Special Report: Walkable Streets

Concerns About Longwood Road Preferred Alternative

Despite calls for better pedestrian and cycling access, the Longwood Road plan prioritizes automobile flow-through over other modes.

By Transportation for Liveable Communities
Published April 04, 2012

Editor's Note: Transportation for Liveable Communities submitted this letter to the City as part of the Longwood Road Class Environmental Assessment process.

Residents have until Thursday, April 5, 2012 to submit comments to the process. Here is the contact information:

Lorissa Skrypniak, MCIP, RPP
Senior Project Manager
Transportation Planning
Strategic Planning & Rapid Transit
Environment & Sustainable Infrastructure Division
Public Works
77 James Street North, Suite 320
Hamilton, L8R 2K3
Phone: 905-546-2424 ext 2732
Fax: 905-546-4435
Email: tplanning@hamilton.ca


Transportation for Liveable Communities (TLC) is a citizen advocacy group established in 2000 to address sustainable transportation in Hamilton Ontario. TLC is very concerned with the Longwood Road "Preferred Alternative" presented at the Public Information Centre Wednesday, March 21, 2012.

Beginning with the "Problem and Opportunity Statement" referencing the Kirkendall Traffic Management Plan's statement that "Community concerns indicated a need for enhanced pedestrian and bicycle access and improved safety along the existing corridor," the trajectory seems clear enough.

Yet we are next informed that because the city will not pursue an on-ramp to Highway 403 westbound from Main at Columbia College, "the implication...is that four general purpose lanes will be required between Aberdeen Avenue and Main Street."

So, it is clear that any changes that would address the prime problem and opportunity statement to "enhance pedestrian and bicycle access" begins with the core assumption that Longwood road will act as an extended on/off ramp to Highway 403 westbound (and eastbound), requiring 4 lanes for cars.

This is a surprising turn of events, especially considering the main objective began as an effort to make the street safer and friendlier for cyclists and pedestrians.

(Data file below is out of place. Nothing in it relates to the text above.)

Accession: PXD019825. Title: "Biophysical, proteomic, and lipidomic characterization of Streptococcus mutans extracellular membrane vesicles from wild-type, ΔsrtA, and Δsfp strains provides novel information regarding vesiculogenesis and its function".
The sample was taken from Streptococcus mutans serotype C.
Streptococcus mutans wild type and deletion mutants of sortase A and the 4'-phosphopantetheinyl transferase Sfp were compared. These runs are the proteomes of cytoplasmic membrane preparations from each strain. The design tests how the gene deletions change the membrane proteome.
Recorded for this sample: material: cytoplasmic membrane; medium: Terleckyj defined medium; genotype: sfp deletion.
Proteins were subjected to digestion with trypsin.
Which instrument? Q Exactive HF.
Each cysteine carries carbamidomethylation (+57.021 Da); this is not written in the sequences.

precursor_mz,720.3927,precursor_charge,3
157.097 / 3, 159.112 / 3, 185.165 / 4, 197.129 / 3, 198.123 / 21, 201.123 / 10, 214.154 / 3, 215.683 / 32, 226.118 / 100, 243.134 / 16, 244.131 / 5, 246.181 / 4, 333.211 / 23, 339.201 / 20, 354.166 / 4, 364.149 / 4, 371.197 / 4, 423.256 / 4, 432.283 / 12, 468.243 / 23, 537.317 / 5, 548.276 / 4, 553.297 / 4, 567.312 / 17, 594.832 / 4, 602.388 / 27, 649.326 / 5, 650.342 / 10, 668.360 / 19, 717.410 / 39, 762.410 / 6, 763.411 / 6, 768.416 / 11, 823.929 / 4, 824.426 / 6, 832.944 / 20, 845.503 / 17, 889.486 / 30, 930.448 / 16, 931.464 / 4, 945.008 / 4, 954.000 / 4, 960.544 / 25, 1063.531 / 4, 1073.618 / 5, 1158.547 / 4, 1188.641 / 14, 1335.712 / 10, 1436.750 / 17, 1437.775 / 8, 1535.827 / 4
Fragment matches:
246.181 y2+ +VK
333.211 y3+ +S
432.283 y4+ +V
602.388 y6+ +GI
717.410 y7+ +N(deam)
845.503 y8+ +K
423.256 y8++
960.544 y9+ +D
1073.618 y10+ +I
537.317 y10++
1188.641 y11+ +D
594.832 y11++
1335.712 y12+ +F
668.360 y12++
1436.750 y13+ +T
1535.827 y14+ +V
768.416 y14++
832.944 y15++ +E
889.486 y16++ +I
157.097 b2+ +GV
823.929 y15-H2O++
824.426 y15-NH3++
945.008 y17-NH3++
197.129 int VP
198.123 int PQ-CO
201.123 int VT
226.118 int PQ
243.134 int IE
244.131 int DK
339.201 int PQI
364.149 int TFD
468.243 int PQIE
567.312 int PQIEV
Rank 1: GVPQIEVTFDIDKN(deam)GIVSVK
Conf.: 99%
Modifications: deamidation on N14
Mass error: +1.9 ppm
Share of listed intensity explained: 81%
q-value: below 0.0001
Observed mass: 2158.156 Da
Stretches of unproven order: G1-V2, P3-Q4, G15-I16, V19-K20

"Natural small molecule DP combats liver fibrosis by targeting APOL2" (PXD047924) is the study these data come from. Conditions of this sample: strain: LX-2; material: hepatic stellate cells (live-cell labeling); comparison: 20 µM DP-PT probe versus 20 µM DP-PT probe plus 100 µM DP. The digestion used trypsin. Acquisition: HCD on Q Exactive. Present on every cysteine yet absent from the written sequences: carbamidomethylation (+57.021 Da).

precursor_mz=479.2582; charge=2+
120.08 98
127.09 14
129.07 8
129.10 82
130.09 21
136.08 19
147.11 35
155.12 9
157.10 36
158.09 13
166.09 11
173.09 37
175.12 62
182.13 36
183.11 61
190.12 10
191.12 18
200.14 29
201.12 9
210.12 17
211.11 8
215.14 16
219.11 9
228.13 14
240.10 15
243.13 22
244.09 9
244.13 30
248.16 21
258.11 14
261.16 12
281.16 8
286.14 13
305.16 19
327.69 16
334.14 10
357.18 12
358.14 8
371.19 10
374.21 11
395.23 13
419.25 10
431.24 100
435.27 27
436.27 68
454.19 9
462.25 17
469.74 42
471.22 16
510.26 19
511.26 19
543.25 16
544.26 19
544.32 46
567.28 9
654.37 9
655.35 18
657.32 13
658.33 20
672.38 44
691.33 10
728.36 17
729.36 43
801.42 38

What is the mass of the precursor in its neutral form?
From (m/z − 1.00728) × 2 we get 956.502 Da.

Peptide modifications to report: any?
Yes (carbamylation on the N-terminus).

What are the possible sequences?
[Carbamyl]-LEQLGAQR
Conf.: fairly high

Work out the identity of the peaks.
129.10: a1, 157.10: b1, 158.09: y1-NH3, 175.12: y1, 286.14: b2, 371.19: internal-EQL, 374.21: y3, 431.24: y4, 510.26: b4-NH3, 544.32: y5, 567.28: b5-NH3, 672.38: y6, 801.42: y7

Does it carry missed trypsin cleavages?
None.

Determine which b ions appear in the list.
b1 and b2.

Cyclists are especially aggrieved after seeing the Shifting Gears Cycling Plan for this stretch of road crumble: project number 196 in that plan for Longwood has: "Bike Lane with Road Diet, Longwood, Main to Aberdeen."

Continuous connection is an important consideration when building a comprehensive bike network. As it is, the preferred option of the city planners seems to suggest cyclists using the new southbound bike lane between King and Main will have to dismount at Main, cross in a crosswalk to the east side of Longwood to continue through another crosswalk to the south side of Main where there will be a bike path on the east side of Longwood.

At the same time, cars will continue to have two lanes in each direction, ensuring the status quo of a hostile environment for cyclists and pedestrians. This is entirely unacceptable to TLC.

TLC instead strongly supports bicycle lanes on each side of Longwood, which would create a continuous connected cycling route from Aberdeen to King Street (and eventually all the way to Princess Point) - it is our position that the road diet planned in the Shifting Gears Cycling plan should be implemented to help calm traffic and create the space required for cycling lanes.

With three lanes of traffic, rather than four, the city could consider using the centre lane as a morning southbound, evening northbound lane (Jarvis Street in Toronto has used this method to adopt to demands of flow at peak times), which would maintain two-lanes when required.

However, TLC adamantly insists that the priority should return to improving pedestrian, cycling and transit opportunities.

A pedestrian sidewalk on the east side of Longwood will have to suffice until the City decides to improve the pedestrian crossing on the west side of Longwood at Main.

The "preferred option" of a bike path only on the east side of Longwood will, at Aberdeen, isolate cyclists on the north side of Aberdeen, which means another disconnected crossing to get to the bike path south of Aberdeen by the Chedoke golf course.

Therefore, TLC supports the recommended roundabout at Longwood and Aberdeen, but with cyclists and pedestrians given proper consideration for safe access.

We hope you will take our concerns seriously, since we see the emphasis of the "preferred alternative" wrongly placed on maintaining automobile traffic flow at the expense of an integrated cycling and pedestrian environment.

Transportation for Liveable Communities is an all-volunteer Sustainable Transportation advocacy group, founded in Hamilton in 2000. TLC supports walking, cycling, transit and other alternatives to single-occupancy vehicle use.

18 Comments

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By Fred Street (anonymous) | Posted April 04, 2012 at 06:54:14